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The Honolulu Advertiser
Posted on: Wednesday, June 6, 2001

Good economic news must be used carefully

Are Happy Days here again? Or, are we simply at the tail end of a decade of Sad Days?

It all depends on whose numbers you are looking at, and whether your long view is forward or in a rear-view mirror.

A recent report out of the U.S. Commerce Department said Hawai'i had the worst economic performance in the nation during the 1990s, as measured by the annual percent change in gross state product.

That probably doesn't come as much news to struggling Islanders, but it does put hard numbers on a long and painful story. While some states such as Arizona and Nevada were experiencing growth rates averaging 7 percent during the big Mainland boom, Hawai'i actually saw a decline in its gross state product of minus 0.3 percent. We were the only state to show a decline.

That's the rather dismal decade-long picture for Hawai'i. But the short-term view is much different. Growth on the Mainland is slowing, in some cases severely, while Hawai'i is in the middle of a modest recovery.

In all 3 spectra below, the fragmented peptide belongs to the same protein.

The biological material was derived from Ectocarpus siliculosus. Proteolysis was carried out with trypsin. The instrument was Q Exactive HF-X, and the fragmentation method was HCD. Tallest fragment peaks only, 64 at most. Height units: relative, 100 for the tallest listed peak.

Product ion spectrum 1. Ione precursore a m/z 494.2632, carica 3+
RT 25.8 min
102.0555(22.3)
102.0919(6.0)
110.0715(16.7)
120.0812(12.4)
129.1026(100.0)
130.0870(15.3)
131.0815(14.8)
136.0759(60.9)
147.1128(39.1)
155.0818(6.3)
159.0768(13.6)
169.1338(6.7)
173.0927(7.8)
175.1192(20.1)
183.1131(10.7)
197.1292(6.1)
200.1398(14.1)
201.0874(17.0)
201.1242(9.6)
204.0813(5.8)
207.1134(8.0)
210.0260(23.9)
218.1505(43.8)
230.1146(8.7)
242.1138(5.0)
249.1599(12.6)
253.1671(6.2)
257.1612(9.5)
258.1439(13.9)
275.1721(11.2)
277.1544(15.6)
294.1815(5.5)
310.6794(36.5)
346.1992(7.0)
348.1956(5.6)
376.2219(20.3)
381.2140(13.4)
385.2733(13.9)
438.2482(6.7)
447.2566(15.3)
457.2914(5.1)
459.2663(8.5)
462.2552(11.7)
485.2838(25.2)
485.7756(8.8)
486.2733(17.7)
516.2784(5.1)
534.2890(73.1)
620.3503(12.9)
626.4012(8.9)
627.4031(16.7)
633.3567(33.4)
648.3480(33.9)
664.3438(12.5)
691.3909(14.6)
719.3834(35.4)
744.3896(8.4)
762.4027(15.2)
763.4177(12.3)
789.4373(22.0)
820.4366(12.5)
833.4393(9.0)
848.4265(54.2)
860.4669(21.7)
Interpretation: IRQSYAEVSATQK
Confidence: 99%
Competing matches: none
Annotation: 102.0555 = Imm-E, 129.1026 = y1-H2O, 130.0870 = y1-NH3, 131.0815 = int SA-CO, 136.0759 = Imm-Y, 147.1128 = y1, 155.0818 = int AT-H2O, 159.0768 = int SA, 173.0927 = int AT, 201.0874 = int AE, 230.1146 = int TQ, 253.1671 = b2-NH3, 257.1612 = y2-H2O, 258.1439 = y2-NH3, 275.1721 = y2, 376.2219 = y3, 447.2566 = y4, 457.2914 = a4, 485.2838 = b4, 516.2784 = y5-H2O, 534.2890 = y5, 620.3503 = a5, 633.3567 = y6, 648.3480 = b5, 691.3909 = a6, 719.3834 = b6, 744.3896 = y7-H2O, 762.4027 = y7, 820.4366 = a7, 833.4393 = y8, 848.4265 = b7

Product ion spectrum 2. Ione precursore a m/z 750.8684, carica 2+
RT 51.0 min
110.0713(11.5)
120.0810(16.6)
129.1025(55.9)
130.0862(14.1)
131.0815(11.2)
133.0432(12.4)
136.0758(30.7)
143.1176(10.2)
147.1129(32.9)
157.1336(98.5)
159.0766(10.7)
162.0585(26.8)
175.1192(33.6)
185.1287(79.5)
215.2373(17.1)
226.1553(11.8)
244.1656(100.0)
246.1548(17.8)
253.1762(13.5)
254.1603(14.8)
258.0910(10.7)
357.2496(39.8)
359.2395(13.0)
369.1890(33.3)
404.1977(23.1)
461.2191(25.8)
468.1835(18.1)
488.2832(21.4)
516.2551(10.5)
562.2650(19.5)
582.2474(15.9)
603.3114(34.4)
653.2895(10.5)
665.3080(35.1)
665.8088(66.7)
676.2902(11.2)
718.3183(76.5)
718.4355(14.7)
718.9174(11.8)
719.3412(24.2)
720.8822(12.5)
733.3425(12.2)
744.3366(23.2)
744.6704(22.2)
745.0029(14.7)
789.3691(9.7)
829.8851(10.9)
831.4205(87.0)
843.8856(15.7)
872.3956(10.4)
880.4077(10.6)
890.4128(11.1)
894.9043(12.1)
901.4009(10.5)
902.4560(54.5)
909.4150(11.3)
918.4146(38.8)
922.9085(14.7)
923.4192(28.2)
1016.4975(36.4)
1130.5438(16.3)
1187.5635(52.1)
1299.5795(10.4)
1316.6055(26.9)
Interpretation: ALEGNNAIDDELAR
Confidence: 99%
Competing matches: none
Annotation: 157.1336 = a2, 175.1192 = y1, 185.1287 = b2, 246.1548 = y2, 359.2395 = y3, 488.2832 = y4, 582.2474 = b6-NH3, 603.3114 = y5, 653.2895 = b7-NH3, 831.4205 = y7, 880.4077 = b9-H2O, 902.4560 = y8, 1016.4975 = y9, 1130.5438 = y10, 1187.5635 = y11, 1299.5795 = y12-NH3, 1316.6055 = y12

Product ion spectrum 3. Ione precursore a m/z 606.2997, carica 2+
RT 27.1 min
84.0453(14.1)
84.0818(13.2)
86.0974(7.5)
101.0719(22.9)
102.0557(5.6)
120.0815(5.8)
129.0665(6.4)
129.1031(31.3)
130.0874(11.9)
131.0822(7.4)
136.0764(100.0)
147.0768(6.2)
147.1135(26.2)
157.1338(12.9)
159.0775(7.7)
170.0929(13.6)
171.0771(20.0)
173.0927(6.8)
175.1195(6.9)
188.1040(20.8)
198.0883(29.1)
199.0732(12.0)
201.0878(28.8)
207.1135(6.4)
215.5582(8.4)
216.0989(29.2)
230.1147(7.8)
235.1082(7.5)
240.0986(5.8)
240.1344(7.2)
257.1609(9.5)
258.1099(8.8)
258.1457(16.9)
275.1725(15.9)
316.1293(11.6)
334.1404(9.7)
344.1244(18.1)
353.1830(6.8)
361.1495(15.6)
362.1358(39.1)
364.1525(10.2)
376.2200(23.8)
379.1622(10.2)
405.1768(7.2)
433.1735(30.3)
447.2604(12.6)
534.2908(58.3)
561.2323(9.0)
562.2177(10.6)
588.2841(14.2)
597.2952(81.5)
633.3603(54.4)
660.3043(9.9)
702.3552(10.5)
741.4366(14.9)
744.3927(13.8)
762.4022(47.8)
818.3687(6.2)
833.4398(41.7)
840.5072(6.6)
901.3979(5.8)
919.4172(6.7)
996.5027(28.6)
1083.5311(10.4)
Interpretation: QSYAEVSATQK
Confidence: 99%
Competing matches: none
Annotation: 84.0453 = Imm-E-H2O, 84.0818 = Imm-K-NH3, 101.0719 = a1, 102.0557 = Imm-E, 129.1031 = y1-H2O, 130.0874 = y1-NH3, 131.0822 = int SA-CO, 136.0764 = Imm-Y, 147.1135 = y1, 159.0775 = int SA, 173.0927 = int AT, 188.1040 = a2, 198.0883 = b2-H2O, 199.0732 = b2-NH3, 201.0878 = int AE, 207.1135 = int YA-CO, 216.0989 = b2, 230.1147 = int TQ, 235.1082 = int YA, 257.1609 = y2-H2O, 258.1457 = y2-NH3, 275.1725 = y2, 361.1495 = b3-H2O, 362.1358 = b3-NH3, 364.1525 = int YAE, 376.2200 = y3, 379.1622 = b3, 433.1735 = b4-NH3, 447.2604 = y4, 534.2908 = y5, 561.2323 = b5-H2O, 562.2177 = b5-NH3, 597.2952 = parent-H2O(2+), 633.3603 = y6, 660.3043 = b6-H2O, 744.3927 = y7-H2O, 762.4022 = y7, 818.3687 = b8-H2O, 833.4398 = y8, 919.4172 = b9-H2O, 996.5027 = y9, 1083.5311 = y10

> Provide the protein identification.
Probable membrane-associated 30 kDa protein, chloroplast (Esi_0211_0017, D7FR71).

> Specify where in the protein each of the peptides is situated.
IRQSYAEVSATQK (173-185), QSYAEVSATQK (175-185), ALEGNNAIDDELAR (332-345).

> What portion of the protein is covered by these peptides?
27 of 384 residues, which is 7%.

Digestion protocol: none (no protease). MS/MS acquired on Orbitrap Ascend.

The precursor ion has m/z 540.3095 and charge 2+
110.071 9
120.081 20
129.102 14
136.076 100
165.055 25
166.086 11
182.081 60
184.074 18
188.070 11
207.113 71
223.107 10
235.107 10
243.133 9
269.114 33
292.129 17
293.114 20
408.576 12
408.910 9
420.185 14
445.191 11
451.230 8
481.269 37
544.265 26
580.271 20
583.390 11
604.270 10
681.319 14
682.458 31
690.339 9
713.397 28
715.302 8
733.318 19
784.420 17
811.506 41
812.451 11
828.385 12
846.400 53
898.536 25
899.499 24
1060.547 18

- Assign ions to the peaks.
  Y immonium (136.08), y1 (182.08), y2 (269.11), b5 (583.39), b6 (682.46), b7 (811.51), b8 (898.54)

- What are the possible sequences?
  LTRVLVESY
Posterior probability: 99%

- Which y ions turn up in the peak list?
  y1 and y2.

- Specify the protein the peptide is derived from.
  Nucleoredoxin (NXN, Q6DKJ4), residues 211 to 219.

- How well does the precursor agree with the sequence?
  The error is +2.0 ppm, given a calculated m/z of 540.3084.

State estimates project growth in Hawai'i of about 2.8 percent this year, a full percentage point higher than the overall estimate for growth in the gross national product.

So, they're slowing; we're growing.

The lesson in all this is to recognize that bad times and good times are cyclical. That means staying away from making decisions based on the economic news of the moment.

We had too much of that in the go-go years of the first three decades following statehood. There were times when economic growth in Hawai'i was wildly ahead of the national average. Money was rolling in and we were spending it at the same pace.

While much of that spending was needed, some of it simply set expectations and spending obligations at a level we could not possibly sustain over the long haul.

The result has been painful and politically difficult retrenchment in government, accompanied by major shifts in the spending patterns of the private sector.

Today's modest improvement in our economic prospects — particularly when compared to national expectations — does not, and should not, signal a change in our long-term expectations.

Our best bet is to plan for continued modest economic growth and a relatively flat economy. That means we won't see any of the wild highs of the past, but if we are careful, we can avoid putting ourselves through another decade of dismal lows.